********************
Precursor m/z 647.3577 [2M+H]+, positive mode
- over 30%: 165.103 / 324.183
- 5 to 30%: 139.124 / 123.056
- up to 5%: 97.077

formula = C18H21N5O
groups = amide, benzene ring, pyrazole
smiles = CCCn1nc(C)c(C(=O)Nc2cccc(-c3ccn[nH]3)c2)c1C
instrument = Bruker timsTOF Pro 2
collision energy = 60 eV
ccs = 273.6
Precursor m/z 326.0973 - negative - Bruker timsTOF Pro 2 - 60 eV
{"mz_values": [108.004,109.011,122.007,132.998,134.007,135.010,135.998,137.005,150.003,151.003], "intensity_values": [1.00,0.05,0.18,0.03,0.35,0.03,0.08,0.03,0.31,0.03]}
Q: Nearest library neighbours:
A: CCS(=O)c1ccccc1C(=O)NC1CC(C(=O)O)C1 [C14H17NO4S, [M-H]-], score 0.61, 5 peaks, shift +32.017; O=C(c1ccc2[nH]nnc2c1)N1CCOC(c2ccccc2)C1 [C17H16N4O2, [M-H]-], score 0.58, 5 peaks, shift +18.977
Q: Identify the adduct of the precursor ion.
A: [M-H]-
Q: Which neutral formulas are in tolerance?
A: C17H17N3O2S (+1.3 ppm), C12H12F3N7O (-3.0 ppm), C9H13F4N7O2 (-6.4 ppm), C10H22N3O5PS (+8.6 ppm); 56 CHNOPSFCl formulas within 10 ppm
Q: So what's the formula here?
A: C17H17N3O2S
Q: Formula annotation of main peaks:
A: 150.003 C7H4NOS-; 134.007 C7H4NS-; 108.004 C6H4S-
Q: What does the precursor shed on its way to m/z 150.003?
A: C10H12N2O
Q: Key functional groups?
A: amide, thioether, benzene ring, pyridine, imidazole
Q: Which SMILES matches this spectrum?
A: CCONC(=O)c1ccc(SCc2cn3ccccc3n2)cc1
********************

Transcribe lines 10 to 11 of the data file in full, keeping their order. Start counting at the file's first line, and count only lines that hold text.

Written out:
ccs = 273.6
Precursor m/z 326.0973 - negative - Bruker timsTOF Pro 2 - 60 eV